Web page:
Haunted Tolomato Cemetery
The Tolomato cemetery was started during the British period as a burial place for Menorcians. Later it became a general Catholic cemetery. Many famous St. Augustine residents were buried there including Father Camps, Father Verela, Bishop Jean Verot, and General Jorge Biassou. The site was the location of Nuestra Senora de Guadalupe de Tolomato, a church, for the mission of the Tolomato Indians from Georgia. Before the British arrived it was used by German immigrants for a church.
Two hundred years ago Doña Rita Morales died and was buried in the cemetery on the outskirts of St. Augustine, then the capital of the Spanish colony of East Florida. She was of some prominence, her husband was Commandant of the Cuban regiment garrisoned in Castillo de San Marcos, but her 14-year old grandson only knew that his grandmother, his “second mother” as he called her, was the second mother that death had taken from him in his young life.
In 1802, to identify the cemetery as Catholic in this 237-year old Catholic city, would be redundant. It was, and still is, called Tolomato, the original name given to the Native American village located on that site long before Pedro Menendez claimed the nearby land for God and country in 1565. Over the next half century, Tolomato Cemetery would no longer be on the outskirts of the city.
Without moving, it was embraced by St. Augustine’s expanding boundaries. By this time, the city also had wrapped its arms around the saintly man the 14-year old grief-stricken boy had become – Father Félix Varela. A living legend to his Cuban compatriots, this amazingly accomplished, yet unpretentious priest, forced to live in exile, had come back to St. Augustine, now part of the United States, to die and be buried in Tolomato Cemetery beside Doña Rita Morales.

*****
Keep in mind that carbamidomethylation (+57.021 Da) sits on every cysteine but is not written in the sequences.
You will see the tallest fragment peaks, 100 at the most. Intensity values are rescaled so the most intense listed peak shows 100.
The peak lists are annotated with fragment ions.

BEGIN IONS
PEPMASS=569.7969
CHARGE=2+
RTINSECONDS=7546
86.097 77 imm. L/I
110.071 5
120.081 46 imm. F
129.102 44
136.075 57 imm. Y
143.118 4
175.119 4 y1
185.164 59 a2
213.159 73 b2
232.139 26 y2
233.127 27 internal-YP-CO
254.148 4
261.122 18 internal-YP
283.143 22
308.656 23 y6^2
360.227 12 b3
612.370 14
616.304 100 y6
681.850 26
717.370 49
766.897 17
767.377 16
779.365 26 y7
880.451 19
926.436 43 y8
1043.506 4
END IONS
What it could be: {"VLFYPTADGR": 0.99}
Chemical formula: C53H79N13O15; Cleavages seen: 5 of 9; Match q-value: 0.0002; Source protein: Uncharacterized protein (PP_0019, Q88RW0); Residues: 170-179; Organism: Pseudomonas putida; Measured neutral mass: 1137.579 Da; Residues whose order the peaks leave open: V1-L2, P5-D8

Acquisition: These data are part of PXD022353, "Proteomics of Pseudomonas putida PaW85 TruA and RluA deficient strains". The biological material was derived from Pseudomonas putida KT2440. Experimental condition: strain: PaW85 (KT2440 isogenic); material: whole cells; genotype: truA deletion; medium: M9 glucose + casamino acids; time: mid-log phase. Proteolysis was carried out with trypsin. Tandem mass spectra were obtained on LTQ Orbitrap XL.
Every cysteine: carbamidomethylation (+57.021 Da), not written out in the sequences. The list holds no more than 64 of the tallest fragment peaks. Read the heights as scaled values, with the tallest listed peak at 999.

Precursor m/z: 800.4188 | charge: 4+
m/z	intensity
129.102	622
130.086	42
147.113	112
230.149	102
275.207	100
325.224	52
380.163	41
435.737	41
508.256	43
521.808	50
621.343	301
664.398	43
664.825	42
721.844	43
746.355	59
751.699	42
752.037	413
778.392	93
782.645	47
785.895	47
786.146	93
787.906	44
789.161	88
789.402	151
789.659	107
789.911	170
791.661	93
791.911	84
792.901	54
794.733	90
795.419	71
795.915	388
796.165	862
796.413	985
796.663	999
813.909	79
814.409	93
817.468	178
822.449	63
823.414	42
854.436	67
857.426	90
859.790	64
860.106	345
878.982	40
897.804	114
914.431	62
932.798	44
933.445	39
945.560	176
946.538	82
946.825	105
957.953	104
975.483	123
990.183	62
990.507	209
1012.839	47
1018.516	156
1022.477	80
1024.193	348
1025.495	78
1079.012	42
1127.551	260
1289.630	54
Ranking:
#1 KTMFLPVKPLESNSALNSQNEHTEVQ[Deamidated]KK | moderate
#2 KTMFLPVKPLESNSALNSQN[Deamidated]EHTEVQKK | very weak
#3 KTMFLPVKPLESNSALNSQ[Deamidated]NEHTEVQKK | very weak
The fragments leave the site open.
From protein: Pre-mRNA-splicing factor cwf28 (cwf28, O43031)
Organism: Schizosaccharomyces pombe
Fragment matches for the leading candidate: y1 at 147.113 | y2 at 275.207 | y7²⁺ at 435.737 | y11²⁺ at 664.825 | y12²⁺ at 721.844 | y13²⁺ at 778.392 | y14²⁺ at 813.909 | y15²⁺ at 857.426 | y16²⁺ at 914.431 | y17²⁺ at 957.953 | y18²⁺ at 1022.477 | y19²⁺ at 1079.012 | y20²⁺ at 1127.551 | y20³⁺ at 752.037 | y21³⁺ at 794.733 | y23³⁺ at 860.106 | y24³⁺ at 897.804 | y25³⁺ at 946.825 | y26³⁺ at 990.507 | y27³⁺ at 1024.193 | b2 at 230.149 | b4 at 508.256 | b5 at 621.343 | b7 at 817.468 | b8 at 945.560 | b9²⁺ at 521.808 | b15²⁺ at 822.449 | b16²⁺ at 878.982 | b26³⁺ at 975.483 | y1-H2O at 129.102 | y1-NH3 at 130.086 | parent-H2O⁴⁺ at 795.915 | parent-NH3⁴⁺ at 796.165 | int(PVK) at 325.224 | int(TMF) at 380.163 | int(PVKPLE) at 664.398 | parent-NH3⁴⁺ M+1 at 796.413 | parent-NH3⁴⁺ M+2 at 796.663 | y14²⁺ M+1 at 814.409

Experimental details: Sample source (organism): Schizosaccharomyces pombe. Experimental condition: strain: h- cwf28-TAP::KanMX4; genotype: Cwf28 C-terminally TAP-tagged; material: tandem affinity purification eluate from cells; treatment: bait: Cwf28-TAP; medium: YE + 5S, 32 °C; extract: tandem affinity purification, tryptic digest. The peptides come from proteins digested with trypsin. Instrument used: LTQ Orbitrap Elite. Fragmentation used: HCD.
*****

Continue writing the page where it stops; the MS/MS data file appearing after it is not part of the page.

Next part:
The Apopinax Tree
The story goes that Colonel Joseph Smith, during his first week in Saint Augustine, met a lovely couple and became friends instantly during a party. Plans were made for the couple and the Colonel to meet later. The next night, the woman fell terribly ill and was pronounced dead within a week. The husband then invited the Colonel to attend the funeral, and even asked him to help walk in the funeral procession.
As was family tradition, the deceased girl was placed into a chair and was carried to Tolomato Cemetery in a seated position. The beautiful woman was carried in the chair all the way from the town to the cemetery, with every bump and jostle moving the deceased woman. During the procession, the woman in passed underneath an Apopinax tree located in the cemetery, puncturing her skin on her forehead. This caused copious amounts of blood to pour from the girls head, causing Colonel Smith, who had yet to take a eye off the dead girl, to believe that he saw the girl blink.
Colonel Smith insisted to everyone that the girl was not dead as everyone assumed that she was, and eventually was able to bring the woman home. After a few days, the girl awoke to everyone's amazement, and proceeded to continue living for another 6 years. Colonel Smith is accredited with saving the girls life, because otherwise she would have been buried alive.
Skip forward another 6 years, and again, the woman died. And again, she was paraded to the Tolomato Cemetery, just as it had before. This time, the husband shouted to not bring the girl anywhere near the Apopinax tree, stating that he couldn't handle it if the woman was again, not dead.
This funeral went off without any incidents, and it is generally believed that the woman was truly dead this time she was supposed to be buried, although some people claim that she was laid out for a week before being buried to make sure that she was actually dead.
Ghosts of Tolomato Cemetery
Legend and reports state that this woman still haunts the cemetery, looking for something. Some believe that the woman is searching for her husband, while others believe she is searching for Colonel Smith.
Others claim to have seen apparitions of children playing inside the cemetery. Many of the apparitions are sighted near one of the larger trees in the cemetery, and although the Apopinax tree in the story is no longer in the cemetery, there is a stump where the tree is believed to once stand.